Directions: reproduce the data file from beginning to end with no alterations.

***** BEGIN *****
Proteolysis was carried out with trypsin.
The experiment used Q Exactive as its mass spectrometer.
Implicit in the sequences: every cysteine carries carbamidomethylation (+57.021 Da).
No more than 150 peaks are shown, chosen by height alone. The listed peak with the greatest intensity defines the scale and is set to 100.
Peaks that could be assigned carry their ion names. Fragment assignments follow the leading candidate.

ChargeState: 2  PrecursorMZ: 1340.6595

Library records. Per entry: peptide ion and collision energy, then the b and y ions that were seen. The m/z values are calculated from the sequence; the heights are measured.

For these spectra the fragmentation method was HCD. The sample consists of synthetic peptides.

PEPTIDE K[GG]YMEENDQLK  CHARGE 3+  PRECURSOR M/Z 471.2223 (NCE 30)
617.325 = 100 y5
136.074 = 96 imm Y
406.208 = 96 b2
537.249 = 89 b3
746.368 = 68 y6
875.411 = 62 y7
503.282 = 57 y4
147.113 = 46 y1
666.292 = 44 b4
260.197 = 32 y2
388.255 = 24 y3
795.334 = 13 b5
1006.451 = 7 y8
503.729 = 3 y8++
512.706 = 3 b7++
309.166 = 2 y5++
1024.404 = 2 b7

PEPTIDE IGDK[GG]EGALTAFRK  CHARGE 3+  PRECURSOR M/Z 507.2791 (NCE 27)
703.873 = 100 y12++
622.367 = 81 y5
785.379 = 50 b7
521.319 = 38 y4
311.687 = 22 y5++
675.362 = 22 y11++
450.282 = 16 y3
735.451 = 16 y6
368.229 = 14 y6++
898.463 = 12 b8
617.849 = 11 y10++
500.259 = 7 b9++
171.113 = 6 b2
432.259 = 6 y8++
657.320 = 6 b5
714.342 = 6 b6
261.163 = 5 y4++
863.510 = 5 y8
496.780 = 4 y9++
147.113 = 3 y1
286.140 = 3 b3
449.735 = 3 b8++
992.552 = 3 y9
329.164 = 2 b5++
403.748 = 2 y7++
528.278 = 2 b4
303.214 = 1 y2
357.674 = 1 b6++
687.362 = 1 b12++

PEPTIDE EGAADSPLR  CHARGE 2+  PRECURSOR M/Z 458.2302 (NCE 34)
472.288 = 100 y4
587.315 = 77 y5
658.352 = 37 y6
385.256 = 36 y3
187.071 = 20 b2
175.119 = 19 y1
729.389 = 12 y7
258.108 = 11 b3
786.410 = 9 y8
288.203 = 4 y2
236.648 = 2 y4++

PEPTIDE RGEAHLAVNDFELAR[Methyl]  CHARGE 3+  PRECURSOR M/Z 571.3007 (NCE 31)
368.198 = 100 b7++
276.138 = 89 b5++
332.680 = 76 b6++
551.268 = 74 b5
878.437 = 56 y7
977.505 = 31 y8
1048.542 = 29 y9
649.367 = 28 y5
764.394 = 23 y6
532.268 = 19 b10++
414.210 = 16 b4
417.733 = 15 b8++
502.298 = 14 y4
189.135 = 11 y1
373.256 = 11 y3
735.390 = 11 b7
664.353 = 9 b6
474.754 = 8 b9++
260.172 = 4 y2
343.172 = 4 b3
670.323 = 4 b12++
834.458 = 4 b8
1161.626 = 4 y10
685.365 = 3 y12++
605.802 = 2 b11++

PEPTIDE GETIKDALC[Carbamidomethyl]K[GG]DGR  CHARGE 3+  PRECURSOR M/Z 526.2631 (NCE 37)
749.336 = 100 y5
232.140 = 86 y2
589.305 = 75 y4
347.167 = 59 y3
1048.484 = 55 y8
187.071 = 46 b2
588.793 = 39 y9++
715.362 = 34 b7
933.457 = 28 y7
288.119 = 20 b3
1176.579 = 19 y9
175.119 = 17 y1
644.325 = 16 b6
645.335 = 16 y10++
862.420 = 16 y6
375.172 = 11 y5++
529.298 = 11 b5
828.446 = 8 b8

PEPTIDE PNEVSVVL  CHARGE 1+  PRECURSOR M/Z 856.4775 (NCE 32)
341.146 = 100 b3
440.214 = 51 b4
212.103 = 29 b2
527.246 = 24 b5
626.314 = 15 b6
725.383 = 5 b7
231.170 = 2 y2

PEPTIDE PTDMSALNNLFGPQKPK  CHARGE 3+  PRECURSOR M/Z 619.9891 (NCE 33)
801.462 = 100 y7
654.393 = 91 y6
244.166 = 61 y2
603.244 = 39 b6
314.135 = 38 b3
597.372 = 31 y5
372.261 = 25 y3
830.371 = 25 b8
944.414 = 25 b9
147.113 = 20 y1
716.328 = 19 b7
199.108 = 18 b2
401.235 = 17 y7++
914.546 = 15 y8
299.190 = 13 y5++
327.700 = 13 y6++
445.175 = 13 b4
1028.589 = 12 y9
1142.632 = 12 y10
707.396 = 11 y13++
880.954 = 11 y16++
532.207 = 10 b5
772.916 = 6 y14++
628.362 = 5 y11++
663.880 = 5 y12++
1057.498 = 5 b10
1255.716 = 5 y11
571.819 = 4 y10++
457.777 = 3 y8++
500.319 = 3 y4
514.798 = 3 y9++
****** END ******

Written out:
Proteolysis was carried out with trypsin.
The experiment used Q Exactive as its mass spectrometer.
Implicit in the sequences: every cysteine carries carbamidomethylation (+57.021 Da).
No more than 150 peaks are shown, chosen by height alone. The listed peak with the greatest intensity defines the scale and is set to 100.
Peaks that could be assigned carry their ion names. Fragment assignments follow the leading candidate.

ChargeState: 2  PrecursorMZ: 1340.6595

Library records. Per entry: peptide ion and collision energy, then the b and y ions that were seen. The m/z values are calculated from the sequence; the heights are measured.

For these spectra the fragmentation method was HCD. The sample consists of synthetic peptides.

PEPTIDE K[GG]YMEENDQLK  CHARGE 3+  PRECURSOR M/Z 471.2223 (NCE 30)
617.325 = 100 y5
136.074 = 96 imm Y
406.208 = 96 b2
537.249 = 89 b3
746.368 = 68 y6
875.411 = 62 y7
503.282 = 57 y4
147.113 = 46 y1
666.292 = 44 b4
260.197 = 32 y2
388.255 = 24 y3
795.334 = 13 b5
1006.451 = 7 y8
503.729 = 3 y8++
512.706 = 3 b7++
309.166 = 2 y5++
1024.404 = 2 b7

PEPTIDE IGDK[GG]EGALTAFRK  CHARGE 3+  PRECURSOR M/Z 507.2791 (NCE 27)
703.873 = 100 y12++
622.367 = 81 y5
785.379 = 50 b7
521.319 = 38 y4
311.687 = 22 y5++
675.362 = 22 y11++
450.282 = 16 y3
735.451 = 16 y6
368.229 = 14 y6++
898.463 = 12 b8
617.849 = 11 y10++
500.259 = 7 b9++
171.113 = 6 b2
432.259 = 6 y8++
657.320 = 6 b5
714.342 = 6 b6
261.163 = 5 y4++
863.510 = 5 y8
496.780 = 4 y9++
147.113 = 3 y1
286.140 = 3 b3
449.735 = 3 b8++
992.552 = 3 y9
329.164 = 2 b5++
403.748 = 2 y7++
528.278 = 2 b4
303.214 = 1 y2
357.674 = 1 b6++
687.362 = 1 b12++

PEPTIDE EGAADSPLR  CHARGE 2+  PRECURSOR M/Z 458.2302 (NCE 34)
472.288 = 100 y4
587.315 = 77 y5
658.352 = 37 y6
385.256 = 36 y3
187.071 = 20 b2
175.119 = 19 y1
729.389 = 12 y7
258.108 = 11 b3
786.410 = 9 y8
288.203 = 4 y2
236.648 = 2 y4++

PEPTIDE RGEAHLAVNDFELAR[Methyl]  CHARGE 3+  PRECURSOR M/Z 571.3007 (NCE 31)
368.198 = 100 b7++
276.138 = 89 b5++
332.680 = 76 b6++
551.268 = 74 b5
878.437 = 56 y7
977.505 = 31 y8
1048.542 = 29 y9
649.367 = 28 y5
764.394 = 23 y6
532.268 = 19 b10++
414.210 = 16 b4
417.733 = 15 b8++
502.298 = 14 y4
189.135 = 11 y1
373.256 = 11 y3
735.390 = 11 b7
664.353 = 9 b6
474.754 = 8 b9++
260.172 = 4 y2
343.172 = 4 b3
670.323 = 4 b12++
834.458 = 4 b8
1161.626 = 4 y10
685.365 = 3 y12++
605.802 = 2 b11++

PEPTIDE GETIKDALC[Carbamidomethyl]K[GG]DGR  CHARGE 3+  PRECURSOR M/Z 526.2631 (NCE 37)
749.336 = 100 y5
232.140 = 86 y2
589.305 = 75 y4
347.167 = 59 y3
1048.484 = 55 y8
187.071 = 46 b2
588.793 = 39 y9++
715.362 = 34 b7
933.457 = 28 y7
288.119 = 20 b3
1176.579 = 19 y9
175.119 = 17 y1
644.325 = 16 b6
645.335 = 16 y10++
862.420 = 16 y6
375.172 = 11 y5++
529.298 = 11 b5
828.446 = 8 b8

PEPTIDE PNEVSVVL  CHARGE 1+  PRECURSOR M/Z 856.4775 (NCE 32)
341.146 = 100 b3
440.214 = 51 b4
212.103 = 29 b2
527.246 = 24 b5
626.314 = 15 b6
725.383 = 5 b7
231.170 = 2 y2

PEPTIDE PTDMSALNNLFGPQKPK  CHARGE 3+  PRECURSOR M/Z 619.9891 (NCE 33)
801.462 = 100 y7
654.393 = 91 y6
244.166 = 61 y2
603.244 = 39 b6
314.135 = 38 b3
597.372 = 31 y5
372.261 = 25 y3
830.371 = 25 b8
944.414 = 25 b9
147.113 = 20 y1
716.328 = 19 b7
199.108 = 18 b2
401.235 = 17 y7++
914.546 = 15 y8
299.190 = 13 y5++
327.700 = 13 y6++
445.175 = 13 b4
1028.589 = 12 y9
1142.632 = 12 y10
707.396 = 11 y13++
880.954 = 11 y16++
532.207 = 10 b5
772.916 = 6 y14++
628.362 = 5 y11++
663.880 = 5 y12++
1057.498 = 5 b10
1255.716 = 5 y11
571.819 = 4 y10++
457.777 = 3 y8++
500.319 = 3 y4
514.798 = 3 y9++